Ruth Ellen Kocher ‘s work has been published in Torch, Diode, The Medulla Review, Anti-, Callaloo, The Cartier Review, Blackbird, The Superstition Review, Square One, ditch, the Denver Quarterly, and Drunken Boat, Cimarron Review, Ploughshares, African American Review,The Gettysburg Review, The Missouri Review, Washington Square Journal, Crab Orchard Review, and ninth letter, among other print journals. Her poems have been translated into Persian in the Iranian literary magazine She’r and have appeared or are forthcoming in various anthologies including Black Nature, From the Fishouse: An Anthology of Poems that Sing, Rhyme, Resound, Syncopate, Alliterate, and Just Plain Sound Great, An Anthology for Creative Writers: The Garden of Forking Paths, Angles of Ascent: A Norton Anthology of Contemporary African American Poets, IOU: New Writing On Money, New Bones: Contemporary Black Writing in America . Her first book of poetry, Desdemona’s Fire, won the Naomi Long Madget Award for African American Poets and was published by Lotus Press in 1999. Her second book, When the Moon Knows You’re Wandering, won the Green Rose Prose and was published by Western Michigan and New Issues Poetry and Prose in 2001, who also published third third book, One Girl Babylon, 2003. She has been awarded fellowships from the Cave Canem Workshop, the Bucknell Seminar, and Yaddo. She teaches in the MFA program at the University of Colorado-Boulder, and has also taught poetry writing for the University of Missouri, Southern Illinois University, the New England College Low Residency MFA program, the Indiana Summer Writer’s workshop, and Washington University’s Summer Writing program. She edits the online blog publication for writers, ABOUTAWORD.

Her thoughts on poetry and war were first inspired by Bruce Weigl, the author of 12 collections of poetry, most recently Declension in the Village of Chung Luong which created “an eloquent spokesman for an entire generation of Americans whose lives were broken by the war and a country whose moral confusion desperately needed addressing.” His memoir, The Circle of Hahn, tells of his childhood in Ohio; his induction into the U.S. Army in 1967, and year in Vietnam that led to his passion for that country’s poetry and culture; and of a redemptive meeting in 1996 with his daughter-to-be at an orphanage outside Hanoi. He also has three collections of essays as well as translating and publishing books of Vietnamese poetry. His work has appeared in The New Yorker, The Paris Review, Harpers, and many other publications. In 2006 he was awarded a Lannan Literary Award for Poetry.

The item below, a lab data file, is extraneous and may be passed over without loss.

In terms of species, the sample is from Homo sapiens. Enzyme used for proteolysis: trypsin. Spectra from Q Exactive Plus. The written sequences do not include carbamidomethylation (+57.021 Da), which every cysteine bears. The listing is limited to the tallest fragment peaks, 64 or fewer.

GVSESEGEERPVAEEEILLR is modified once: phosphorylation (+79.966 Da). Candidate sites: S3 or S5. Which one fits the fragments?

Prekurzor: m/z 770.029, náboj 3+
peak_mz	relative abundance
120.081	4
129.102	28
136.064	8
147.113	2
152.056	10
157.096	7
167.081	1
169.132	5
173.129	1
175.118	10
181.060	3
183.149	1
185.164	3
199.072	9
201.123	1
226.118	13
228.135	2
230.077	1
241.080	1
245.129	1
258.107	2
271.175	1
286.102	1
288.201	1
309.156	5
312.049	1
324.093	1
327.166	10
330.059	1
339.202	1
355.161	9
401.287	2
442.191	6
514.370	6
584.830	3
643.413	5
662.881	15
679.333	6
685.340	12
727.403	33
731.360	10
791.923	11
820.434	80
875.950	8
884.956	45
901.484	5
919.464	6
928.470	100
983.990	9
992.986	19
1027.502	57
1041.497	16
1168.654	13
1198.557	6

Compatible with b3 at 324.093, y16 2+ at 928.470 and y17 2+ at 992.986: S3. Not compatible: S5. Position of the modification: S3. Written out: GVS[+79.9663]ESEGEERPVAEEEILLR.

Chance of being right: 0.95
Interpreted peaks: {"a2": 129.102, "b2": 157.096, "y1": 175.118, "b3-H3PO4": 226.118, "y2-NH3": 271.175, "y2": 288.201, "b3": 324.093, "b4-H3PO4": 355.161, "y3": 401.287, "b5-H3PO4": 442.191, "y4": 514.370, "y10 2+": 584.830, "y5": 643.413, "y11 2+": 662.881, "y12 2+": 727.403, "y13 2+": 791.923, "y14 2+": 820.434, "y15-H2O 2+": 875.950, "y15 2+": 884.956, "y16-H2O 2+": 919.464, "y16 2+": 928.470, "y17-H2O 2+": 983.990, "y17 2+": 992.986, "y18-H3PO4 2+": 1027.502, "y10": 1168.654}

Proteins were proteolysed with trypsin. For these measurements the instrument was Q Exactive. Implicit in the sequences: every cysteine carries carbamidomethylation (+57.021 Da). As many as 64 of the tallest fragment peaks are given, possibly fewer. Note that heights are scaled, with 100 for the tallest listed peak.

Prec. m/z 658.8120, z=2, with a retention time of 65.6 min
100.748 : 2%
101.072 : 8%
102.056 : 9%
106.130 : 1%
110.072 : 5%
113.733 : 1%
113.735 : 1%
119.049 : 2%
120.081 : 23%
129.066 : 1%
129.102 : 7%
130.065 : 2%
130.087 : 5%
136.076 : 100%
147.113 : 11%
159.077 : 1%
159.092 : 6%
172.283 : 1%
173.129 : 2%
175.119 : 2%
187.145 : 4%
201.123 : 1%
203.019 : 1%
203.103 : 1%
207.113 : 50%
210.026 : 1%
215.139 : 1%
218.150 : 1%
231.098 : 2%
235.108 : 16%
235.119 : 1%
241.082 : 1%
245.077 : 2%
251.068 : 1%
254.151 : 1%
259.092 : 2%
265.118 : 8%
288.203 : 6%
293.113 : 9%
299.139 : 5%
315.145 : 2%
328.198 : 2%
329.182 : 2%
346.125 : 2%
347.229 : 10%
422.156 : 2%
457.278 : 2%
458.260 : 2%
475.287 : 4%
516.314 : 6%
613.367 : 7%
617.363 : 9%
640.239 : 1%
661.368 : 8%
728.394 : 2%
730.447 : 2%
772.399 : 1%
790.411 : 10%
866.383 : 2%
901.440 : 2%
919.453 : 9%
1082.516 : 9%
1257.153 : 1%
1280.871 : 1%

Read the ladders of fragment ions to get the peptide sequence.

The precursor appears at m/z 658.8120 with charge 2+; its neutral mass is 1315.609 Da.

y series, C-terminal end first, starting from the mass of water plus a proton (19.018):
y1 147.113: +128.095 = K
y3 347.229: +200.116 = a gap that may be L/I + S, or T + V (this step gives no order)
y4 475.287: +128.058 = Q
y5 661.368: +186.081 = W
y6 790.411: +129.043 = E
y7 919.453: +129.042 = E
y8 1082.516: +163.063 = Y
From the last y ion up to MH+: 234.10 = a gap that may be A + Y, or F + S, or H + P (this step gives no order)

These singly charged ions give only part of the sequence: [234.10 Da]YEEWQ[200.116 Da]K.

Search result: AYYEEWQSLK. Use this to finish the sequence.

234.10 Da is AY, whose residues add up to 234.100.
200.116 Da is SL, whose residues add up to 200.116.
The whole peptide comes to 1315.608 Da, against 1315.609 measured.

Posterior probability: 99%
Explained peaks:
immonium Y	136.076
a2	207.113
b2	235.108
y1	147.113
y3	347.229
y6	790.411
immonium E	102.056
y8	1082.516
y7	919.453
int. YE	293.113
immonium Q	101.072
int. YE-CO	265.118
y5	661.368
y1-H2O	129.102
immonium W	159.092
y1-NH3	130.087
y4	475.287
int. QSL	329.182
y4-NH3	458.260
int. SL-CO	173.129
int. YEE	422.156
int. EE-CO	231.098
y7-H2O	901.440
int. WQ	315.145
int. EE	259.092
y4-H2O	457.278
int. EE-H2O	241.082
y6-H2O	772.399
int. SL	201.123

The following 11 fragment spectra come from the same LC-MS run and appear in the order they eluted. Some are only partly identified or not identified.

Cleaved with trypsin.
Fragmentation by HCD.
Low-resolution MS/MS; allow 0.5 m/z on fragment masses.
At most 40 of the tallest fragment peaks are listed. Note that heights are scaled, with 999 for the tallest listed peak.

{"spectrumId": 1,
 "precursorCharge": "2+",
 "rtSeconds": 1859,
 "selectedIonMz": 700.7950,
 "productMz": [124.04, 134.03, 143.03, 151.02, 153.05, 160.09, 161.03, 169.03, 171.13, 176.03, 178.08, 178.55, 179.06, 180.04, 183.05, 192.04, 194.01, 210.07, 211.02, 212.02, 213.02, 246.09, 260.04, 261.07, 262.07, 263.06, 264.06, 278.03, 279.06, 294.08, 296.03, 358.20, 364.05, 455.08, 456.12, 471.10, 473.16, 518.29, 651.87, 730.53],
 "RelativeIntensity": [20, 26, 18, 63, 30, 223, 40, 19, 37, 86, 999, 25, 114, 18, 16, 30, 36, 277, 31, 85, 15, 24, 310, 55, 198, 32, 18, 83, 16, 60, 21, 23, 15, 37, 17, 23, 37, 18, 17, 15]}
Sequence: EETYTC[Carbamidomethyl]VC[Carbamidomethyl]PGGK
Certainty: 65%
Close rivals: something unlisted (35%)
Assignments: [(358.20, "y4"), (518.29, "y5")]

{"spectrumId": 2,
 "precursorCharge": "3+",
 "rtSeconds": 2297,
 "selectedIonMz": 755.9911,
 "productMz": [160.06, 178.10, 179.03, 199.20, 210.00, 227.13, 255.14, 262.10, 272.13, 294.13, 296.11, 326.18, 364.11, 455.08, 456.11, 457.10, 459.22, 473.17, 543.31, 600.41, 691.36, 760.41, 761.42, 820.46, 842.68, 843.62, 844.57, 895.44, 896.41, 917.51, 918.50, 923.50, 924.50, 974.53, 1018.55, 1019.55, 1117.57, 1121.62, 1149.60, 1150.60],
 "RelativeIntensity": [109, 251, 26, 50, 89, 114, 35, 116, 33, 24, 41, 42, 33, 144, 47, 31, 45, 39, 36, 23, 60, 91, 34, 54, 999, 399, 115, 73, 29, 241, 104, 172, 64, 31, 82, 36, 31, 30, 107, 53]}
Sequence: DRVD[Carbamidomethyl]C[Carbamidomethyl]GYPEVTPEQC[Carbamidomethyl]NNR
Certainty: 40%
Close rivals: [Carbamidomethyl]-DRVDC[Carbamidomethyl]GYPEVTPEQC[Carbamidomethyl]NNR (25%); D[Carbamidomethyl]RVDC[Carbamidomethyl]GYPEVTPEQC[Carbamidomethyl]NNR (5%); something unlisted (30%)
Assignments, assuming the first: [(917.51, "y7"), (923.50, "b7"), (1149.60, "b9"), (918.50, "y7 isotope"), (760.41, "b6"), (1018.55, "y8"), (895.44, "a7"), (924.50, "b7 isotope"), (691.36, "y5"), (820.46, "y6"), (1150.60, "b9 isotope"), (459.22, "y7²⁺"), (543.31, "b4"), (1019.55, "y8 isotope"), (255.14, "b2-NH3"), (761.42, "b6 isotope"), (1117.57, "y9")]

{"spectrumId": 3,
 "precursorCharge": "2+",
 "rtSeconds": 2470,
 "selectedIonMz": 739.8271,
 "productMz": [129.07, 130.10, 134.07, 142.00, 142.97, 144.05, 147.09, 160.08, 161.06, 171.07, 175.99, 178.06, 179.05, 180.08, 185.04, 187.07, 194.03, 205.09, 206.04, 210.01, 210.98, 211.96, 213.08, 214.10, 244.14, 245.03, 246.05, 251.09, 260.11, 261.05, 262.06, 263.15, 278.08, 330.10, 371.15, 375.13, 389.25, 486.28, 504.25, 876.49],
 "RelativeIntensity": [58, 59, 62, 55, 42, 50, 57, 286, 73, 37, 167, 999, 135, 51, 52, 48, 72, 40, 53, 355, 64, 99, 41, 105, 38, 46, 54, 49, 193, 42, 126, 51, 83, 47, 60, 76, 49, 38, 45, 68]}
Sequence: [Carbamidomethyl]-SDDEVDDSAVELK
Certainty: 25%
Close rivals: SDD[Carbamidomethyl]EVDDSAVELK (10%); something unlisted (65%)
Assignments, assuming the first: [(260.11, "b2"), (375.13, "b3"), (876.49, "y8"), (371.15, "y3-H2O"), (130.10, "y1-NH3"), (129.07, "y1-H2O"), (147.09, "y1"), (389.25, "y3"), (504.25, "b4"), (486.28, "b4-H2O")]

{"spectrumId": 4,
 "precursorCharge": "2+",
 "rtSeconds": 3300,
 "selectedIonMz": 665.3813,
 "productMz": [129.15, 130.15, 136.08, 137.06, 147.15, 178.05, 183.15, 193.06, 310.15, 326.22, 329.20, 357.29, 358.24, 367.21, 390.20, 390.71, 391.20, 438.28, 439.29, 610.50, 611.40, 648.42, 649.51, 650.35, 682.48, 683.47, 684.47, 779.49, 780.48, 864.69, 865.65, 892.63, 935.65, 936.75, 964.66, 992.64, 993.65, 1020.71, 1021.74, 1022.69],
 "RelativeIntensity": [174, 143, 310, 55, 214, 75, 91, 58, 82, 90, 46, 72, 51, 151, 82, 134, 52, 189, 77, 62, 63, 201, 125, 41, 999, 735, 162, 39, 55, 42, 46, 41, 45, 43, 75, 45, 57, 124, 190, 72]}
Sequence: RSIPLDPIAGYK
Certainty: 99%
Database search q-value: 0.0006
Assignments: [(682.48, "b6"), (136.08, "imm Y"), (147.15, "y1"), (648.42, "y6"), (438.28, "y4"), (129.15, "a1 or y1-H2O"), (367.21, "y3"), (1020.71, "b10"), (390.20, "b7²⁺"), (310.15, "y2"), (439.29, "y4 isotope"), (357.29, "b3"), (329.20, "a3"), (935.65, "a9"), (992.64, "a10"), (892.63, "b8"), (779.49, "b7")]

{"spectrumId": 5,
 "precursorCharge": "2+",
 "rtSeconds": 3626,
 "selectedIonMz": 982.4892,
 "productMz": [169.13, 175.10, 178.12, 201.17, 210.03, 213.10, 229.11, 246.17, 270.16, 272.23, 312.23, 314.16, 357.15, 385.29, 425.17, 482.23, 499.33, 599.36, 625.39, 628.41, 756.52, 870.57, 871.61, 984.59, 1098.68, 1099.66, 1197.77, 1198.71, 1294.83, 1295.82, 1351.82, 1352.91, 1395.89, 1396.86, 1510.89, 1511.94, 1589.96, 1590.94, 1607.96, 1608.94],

His awards include the Paterson Poetry Prize, Fellowships from the National Endowment for the Arts and the Yaddo Foundation, two Pushcart Prizes, and the Poet’s Prize from the Academy of American Poets. His poetry titles include The Monkey Wars (University of Georgia, 1985); The Song of Napalm (Grove, 1988); What Saves Us (Triquarterly, 1992); Sweet Lorain (Triquarterly, 1996); Archaeology of the Circle (Grove, 1999); After the Others (Triquarterly, 1999); The Unraveling Strangeness (Grove, 2002); Declension in the Village of Chung Luong (Ausable, 2006).

After teaching for many years at Penn State, he returned in 1998 to Lorain, Ohio where he holds the position of Distinguished Visiting Writer at Lorain County Community College.